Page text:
Bird watching in Northumberland and the Scottish Borders
Northumberland has been called a birder’s paradise, with the county’s diverse landscape – from mountainous moorland to wide mudflats – providing some of the best birdwatching in the country.
The county is well-known for the vast numbers of breeding common and Arctic terns, kittiwakes, puffins and shags on the Farne Islands. There are also boat trips from Amble around – landing is not allowed – the South Coquet Island, where there is a colony of roseate terns, Britain’s rarest breeding seabird.
In The Scottish Borders the best locations are Eyemouth, Peebles, Kelso and, of course, parts of the River Tweed.
Northumberland National Park and the North Pennines, both listed as areas of outstanding natural beauty, are home to black grouse, golden plover and other moorland species such as the curlew.
Crossbills, goshawks and ospreys can be seen in the county’s woods while dippers, goosanders, common sandpipers and grey wagtails are found on the rivers and, on a good day, visitors to the raptor viewpoint at Bakethin in Kielder can see nine species of birds of prey.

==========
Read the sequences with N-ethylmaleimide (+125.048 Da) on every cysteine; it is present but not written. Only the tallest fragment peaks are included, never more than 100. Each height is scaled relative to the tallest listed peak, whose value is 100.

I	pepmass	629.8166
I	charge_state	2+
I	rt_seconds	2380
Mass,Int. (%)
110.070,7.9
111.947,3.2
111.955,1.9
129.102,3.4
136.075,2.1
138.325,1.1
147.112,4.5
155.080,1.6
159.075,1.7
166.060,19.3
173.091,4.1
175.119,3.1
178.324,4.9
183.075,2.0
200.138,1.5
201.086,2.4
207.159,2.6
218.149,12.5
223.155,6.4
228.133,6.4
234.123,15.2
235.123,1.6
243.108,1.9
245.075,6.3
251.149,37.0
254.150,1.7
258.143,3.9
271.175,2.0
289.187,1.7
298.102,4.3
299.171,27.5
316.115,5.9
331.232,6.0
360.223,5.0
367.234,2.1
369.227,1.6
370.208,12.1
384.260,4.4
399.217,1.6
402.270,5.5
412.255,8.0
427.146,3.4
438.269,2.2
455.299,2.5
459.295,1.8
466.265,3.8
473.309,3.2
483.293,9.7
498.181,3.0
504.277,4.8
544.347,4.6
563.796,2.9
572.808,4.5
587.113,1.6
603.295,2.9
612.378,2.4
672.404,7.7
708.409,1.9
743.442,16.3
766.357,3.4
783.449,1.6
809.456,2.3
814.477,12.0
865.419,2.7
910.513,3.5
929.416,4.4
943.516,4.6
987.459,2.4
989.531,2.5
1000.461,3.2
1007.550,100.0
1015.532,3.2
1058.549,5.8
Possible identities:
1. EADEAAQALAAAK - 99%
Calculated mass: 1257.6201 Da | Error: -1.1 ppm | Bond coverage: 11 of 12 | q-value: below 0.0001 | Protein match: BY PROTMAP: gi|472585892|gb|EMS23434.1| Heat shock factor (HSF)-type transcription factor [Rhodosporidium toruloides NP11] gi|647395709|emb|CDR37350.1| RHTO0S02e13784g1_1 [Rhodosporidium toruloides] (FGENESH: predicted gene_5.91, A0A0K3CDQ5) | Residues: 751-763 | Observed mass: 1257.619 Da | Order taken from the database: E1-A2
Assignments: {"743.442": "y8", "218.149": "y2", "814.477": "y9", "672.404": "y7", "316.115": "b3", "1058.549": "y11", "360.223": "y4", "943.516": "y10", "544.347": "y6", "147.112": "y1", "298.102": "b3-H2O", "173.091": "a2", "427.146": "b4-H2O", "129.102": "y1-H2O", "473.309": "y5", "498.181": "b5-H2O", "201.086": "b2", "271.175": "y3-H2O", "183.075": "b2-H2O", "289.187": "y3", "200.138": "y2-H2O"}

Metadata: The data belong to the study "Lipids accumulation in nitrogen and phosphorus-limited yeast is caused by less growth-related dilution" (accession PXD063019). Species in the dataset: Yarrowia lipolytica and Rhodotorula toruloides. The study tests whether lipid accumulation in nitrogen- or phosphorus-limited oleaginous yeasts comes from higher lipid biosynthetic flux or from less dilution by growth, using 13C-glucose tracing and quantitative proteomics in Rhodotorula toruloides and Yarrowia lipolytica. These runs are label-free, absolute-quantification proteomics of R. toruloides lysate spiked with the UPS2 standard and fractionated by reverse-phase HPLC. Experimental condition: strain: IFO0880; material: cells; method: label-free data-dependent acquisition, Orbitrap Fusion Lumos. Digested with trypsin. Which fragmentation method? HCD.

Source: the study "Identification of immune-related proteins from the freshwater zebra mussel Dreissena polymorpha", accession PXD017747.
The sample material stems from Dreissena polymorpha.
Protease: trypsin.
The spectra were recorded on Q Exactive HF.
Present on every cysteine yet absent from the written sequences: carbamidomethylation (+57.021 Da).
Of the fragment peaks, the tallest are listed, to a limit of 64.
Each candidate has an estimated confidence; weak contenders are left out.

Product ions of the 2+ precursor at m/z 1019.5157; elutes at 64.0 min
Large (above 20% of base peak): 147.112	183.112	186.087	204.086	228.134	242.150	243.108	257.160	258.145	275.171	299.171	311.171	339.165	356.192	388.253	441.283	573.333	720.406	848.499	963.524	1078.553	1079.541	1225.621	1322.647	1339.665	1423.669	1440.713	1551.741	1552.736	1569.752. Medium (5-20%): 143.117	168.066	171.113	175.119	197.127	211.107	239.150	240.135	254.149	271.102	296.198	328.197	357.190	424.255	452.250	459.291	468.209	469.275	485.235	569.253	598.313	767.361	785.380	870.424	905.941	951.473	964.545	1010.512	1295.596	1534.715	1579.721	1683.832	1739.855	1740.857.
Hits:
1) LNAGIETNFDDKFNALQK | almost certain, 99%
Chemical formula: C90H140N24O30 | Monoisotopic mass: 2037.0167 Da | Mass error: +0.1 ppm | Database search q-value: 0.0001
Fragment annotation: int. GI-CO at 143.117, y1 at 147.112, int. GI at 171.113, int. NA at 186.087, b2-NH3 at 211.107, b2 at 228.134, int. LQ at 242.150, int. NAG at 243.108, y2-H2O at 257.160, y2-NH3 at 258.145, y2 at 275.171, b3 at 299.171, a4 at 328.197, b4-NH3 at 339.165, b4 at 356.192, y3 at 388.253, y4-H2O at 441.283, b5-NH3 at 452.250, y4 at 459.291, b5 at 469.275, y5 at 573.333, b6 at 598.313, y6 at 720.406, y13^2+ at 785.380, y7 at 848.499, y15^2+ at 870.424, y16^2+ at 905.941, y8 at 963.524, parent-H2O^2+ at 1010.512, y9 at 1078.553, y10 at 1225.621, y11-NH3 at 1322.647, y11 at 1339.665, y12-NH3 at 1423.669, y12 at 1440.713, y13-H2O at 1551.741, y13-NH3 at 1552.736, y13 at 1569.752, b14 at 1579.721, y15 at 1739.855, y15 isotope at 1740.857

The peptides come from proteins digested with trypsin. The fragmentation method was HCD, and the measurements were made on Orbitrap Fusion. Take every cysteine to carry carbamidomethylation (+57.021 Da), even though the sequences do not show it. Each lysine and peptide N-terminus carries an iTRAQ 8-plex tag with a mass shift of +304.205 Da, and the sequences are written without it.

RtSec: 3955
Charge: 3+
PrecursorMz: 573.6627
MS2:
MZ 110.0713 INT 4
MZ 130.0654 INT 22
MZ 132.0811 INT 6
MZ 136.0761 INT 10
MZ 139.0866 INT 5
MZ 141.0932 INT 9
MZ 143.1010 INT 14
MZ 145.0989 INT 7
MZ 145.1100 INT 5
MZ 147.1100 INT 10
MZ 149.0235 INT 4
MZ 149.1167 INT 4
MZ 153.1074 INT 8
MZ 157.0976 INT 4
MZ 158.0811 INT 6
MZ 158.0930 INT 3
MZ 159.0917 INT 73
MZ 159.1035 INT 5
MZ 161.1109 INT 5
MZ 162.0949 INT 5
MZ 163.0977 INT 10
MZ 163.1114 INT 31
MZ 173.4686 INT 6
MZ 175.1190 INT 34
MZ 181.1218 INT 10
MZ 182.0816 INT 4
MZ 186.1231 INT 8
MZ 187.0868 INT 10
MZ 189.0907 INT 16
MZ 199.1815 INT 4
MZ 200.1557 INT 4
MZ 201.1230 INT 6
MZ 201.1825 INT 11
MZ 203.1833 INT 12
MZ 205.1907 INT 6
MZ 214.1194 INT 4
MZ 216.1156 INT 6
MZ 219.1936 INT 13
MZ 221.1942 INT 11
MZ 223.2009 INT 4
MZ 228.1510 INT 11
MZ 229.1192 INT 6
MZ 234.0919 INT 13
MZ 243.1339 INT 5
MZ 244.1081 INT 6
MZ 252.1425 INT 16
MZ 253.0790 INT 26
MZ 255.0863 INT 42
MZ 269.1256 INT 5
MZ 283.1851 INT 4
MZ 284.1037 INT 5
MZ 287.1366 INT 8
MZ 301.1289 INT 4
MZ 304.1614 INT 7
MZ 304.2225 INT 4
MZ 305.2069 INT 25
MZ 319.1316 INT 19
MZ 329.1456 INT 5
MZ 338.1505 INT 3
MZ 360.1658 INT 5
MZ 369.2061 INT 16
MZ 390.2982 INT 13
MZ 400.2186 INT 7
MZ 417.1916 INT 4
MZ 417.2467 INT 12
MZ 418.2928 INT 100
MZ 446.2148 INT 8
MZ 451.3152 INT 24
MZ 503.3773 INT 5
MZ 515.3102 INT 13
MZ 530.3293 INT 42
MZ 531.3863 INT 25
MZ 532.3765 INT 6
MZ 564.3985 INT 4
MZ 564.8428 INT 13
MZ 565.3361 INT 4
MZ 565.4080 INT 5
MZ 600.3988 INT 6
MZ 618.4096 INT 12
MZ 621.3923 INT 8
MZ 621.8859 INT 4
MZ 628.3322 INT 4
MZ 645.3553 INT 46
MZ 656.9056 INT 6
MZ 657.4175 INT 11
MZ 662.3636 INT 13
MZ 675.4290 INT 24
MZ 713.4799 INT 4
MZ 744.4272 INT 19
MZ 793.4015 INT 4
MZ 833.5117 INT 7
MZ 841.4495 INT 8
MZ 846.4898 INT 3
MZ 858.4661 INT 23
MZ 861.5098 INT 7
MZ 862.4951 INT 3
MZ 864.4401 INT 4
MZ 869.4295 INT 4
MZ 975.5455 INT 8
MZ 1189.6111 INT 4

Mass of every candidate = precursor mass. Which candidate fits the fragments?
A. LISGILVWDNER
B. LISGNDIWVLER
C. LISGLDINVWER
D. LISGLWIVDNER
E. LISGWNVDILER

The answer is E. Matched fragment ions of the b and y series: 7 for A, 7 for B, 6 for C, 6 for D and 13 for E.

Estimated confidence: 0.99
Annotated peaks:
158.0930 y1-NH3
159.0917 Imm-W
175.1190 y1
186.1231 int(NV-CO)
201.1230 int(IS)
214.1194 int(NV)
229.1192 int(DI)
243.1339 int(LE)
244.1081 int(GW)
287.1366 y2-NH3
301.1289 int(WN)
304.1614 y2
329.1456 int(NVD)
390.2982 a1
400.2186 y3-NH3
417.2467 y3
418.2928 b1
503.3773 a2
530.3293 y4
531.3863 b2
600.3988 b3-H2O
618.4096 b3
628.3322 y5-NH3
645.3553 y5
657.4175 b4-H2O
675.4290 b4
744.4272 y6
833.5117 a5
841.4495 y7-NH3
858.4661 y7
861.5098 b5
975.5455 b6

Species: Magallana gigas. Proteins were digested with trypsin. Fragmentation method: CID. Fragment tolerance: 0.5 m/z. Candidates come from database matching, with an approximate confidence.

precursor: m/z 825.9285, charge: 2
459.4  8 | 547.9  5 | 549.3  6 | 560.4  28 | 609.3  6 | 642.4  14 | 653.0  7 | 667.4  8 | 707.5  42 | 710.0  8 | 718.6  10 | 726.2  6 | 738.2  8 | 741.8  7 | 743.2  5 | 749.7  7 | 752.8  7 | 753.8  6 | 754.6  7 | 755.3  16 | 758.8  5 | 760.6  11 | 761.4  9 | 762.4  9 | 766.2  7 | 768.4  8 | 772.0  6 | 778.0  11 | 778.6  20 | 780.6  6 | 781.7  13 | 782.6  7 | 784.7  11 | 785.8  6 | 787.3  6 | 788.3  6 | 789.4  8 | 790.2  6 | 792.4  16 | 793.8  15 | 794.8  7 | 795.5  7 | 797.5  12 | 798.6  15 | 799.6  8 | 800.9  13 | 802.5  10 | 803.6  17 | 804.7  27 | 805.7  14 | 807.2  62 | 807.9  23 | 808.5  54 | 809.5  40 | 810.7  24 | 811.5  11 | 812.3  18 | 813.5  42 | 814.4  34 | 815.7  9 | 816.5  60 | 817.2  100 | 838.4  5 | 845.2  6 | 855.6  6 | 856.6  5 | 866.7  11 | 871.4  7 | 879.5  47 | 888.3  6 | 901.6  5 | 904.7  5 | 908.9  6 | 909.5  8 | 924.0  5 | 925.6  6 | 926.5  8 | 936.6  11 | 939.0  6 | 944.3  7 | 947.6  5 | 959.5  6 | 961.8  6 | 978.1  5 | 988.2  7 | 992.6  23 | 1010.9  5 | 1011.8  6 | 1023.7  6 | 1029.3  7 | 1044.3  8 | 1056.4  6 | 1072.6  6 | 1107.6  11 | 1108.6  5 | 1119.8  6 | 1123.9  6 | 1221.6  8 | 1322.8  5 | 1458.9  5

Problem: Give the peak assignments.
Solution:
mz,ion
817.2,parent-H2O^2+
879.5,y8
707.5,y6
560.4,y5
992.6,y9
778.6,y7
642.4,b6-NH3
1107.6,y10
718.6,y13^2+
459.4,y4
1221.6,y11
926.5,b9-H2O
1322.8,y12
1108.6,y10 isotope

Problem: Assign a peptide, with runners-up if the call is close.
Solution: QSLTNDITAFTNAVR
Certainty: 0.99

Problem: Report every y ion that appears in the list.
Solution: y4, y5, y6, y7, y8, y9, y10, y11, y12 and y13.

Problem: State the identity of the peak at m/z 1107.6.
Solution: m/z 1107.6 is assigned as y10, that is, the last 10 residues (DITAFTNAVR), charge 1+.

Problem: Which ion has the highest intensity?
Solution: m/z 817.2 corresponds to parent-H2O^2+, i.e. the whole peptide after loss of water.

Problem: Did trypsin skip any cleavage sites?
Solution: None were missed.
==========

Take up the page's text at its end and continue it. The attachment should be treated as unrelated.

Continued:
During the migration periods in spring and autumn, the coast is a fantastic venue for keen rarity-spotters, while in the winter pale-bellied Brent geese can be spotted around Lindisfarne.
Newbiggin-by-the-Sea is also a migrant hotspot, with many species such as the Mediterranean gull regularly spotted as they stop off on their way to their regular nesting grounds.
Northumberland and Tyneside Bird Club publishes the county bird report Birds in Northumbria. Each year it contains a full systematic list with accounts of all species recorded during the period. Notable records include Wilson’s & Swinhoe’s petrels, slender-billed curlew, red flanked bluetail, red-eyed vireo and black faced bunting.
It also includes regular features such as a ringing report, arrival and departure dates of regular migrant visitors, wetland bird survey results and other articles of interest.
Birdwatching is a pastime that can be done individually or in the company of a professional birdwatching guide, whose intimate knowledge of the area will include the best spots, at the best times of the year.